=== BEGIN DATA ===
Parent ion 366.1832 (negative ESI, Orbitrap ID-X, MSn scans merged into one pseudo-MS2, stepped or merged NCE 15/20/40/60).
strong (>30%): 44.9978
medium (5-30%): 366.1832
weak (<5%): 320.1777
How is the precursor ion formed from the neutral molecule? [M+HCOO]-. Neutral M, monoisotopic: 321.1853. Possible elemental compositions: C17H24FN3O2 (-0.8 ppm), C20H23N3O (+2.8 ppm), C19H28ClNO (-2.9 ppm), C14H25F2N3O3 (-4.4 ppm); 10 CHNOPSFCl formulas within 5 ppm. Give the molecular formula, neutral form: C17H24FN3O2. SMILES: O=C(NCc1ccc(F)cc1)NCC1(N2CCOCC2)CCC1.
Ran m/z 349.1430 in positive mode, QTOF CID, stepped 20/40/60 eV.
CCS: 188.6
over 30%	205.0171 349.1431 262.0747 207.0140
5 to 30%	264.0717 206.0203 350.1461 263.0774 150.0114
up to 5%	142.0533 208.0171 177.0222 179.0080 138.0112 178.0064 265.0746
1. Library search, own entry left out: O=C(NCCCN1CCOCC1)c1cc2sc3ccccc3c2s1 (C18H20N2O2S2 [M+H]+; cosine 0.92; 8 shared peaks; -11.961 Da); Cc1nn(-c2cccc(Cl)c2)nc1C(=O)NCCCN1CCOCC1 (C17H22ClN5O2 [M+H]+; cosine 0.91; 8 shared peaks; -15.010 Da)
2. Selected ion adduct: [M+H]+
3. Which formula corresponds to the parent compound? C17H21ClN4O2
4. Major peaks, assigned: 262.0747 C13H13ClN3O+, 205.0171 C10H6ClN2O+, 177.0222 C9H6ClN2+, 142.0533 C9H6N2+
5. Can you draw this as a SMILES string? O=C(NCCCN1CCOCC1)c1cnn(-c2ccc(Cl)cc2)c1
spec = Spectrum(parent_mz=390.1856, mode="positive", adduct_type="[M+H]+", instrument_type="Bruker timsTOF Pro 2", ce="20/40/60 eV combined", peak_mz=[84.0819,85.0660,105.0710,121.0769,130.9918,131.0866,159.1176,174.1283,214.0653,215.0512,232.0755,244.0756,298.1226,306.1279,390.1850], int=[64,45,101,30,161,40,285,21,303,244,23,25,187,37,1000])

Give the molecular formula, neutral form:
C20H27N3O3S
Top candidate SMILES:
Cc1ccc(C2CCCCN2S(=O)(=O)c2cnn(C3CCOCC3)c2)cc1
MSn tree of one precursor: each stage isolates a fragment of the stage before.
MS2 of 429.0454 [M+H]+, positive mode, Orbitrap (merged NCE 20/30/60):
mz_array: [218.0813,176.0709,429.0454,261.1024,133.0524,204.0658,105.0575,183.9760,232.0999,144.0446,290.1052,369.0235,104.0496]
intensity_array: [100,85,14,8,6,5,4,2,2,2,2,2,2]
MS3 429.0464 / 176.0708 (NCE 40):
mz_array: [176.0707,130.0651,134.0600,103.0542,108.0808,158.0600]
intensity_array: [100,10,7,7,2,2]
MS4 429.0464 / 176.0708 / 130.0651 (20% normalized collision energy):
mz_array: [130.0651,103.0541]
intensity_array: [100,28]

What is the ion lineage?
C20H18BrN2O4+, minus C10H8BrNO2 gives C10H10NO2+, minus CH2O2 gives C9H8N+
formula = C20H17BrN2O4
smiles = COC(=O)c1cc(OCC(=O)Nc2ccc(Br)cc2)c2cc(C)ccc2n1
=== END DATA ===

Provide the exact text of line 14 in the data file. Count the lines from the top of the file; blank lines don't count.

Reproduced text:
4. Major peaks, assigned: 262.0747 C13H13ClN3O+, 205.0171 C10H6ClN2O+, 177.0222 C9H6ClN2+, 142.0533 C9H6N2+